Overview

  1. Key Insights from Customer Transactions
  2. COVID-19, the Canadian Economy and Scotiabank’s Transactions Data
  3. Business Transactions Data Details
  4. Retail Transactions Data Details
  5. Other High-Frequency Indicators of Activity

1. Key Insights from Canadian Customer Transactions

This presentation is part of the weekly series intended to draw insights about the state of the Canadian economy from the flow of Scotiabank’s retail and non-retail transactions data.

Key takeaways from the payments data in this week’s publication:

  • Automated funds transfers in the business sector updated to August 27th have stabilized above the levels of 2019:
    -After a pickup in activity in mid-August there was a slight pull-back in transaction totals, in part explained by lower transactions at manufacturing and finance firms. Payments to transportation and warehousing continue to run far below last year’s levels.
    -Payroll deposits, while volatile, seem to have stabilized in August relative to 2019 levels, suggesting that the pace of job growth is likely to slow.
  • Consumer transactions, available through August 30th were relatively stable despite volatility, signifying the likely end of the rapid-growth phase of the post-pandemic recovery:
    -Most categories of merchants now see spending flattening relative to a year ago. Separately, the transactions through automatic banking machines (ABMs) – a measure of declining cash usage – have remained significantly below the level of 2019 with no sign of a turnaround.
  • Caveats: some of the improvement in card spending is likely due to a substitution away from cash. In addition, some of the recent rise in spending may reflect the cumulated, but temporary, impact of purchases that had to be postponed due to the pandemic. Finally, the usual seasonal patterns may have shifted since the start of the pandemic, affecting the y/y comparison.

2. COVID-19 and the Canadian Economy: Scotiabank Transactions Data 

We present data on retail and non-retail transactions, which capture distinct but related aspects of economic activity in Canada.

  • The data comprises actual observed daily transactions going through debit or credit card payment networks in the retail space, and automated funds transfers (AFTs) in the non-retail space.
    -The transactions are anonymized and aggregated to protect the privacy of Scotiabank’s clients.
  • In the current circumstances, comparing the dollar volumes of transactions in the current year and in 2019 can be indicative of the depth of the decline in economic activity in Q2-2020 and help track growth through the re-opening phase.
    -Note that the mapping from the volume of transactions to measures of economic activity (e.g. GDP) is imperfect, and so care must be taken when drawing the implications.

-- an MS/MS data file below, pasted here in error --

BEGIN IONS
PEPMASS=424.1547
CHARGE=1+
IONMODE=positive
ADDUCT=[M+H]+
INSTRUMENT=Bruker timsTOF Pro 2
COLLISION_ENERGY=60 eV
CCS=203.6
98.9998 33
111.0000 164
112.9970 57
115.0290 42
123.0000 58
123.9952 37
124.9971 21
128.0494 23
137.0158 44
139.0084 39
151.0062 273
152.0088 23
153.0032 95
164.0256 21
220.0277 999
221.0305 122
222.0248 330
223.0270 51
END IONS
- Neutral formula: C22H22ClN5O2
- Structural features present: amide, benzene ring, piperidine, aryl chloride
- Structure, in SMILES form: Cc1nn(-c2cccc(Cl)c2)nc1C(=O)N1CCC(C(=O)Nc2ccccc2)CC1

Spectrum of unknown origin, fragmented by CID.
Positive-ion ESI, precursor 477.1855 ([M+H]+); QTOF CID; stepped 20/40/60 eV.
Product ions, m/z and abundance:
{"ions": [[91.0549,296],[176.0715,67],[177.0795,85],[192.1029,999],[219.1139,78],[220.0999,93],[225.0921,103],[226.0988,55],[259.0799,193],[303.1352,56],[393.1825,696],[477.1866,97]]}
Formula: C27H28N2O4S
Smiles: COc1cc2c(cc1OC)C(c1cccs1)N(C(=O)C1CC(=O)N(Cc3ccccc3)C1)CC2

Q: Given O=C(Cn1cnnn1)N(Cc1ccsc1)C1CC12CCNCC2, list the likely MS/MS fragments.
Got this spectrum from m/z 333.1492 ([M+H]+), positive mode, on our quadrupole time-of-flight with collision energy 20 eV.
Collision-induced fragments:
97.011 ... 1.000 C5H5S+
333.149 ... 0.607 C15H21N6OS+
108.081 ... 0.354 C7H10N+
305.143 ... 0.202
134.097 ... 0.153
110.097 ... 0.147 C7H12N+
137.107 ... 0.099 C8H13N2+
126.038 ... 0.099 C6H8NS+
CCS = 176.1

• The AFT payments show bill payments to/from companies in Canada.
    -Incoming payments can be associated with company revenue, and outgoing payments can be associated with costs.
  • Debit and credit card payments can be used to measure the evolution of retail spending at various types of establishments.
    -The transactions can serve as a measure of economy-wide retail spending, and of the extent to which households are resuming pre-COVID levels of activity.
    -Note that the use of electronic payments has increased because of COVID-19, so comparisons to year-ago levels can be misleading. These data are best used to observe directional movements rather than to make specific assessments on the level of activity.

2. COVID-19 and the Canadian Economy: Caveats 

There are important caveats to analysis based on the payments data:

  • The data is observed at daily frequency and embeds different types of seasonal patterns.
    -For retail payments, the volume and types of payments are different depending on the day of the week and the season.
    -For non-retail payments, both the day of the week and the season are important. In addition, some payments are tied to the calendar date (e.g. rent payments are made on the first day of each month), some payments have a bi-weekly schedule, etc.
    -To smooth out most of the day-to-day seasonality we use a 14-day moving average of the dollar volume of transactions, taking a y/y% change to remove any remaining seasonal patterns related to the calendar date.
  • In addition to seasonality, there is normal payment volatility related to the random nature of the transactions process and the impact of regional and economy-wide events (weather, labour strikes, etc.).
    -The volatility of this nature may or may not be related to economic activity as measured by GDP and so, as mentioned above, care must be taken in drawing inference.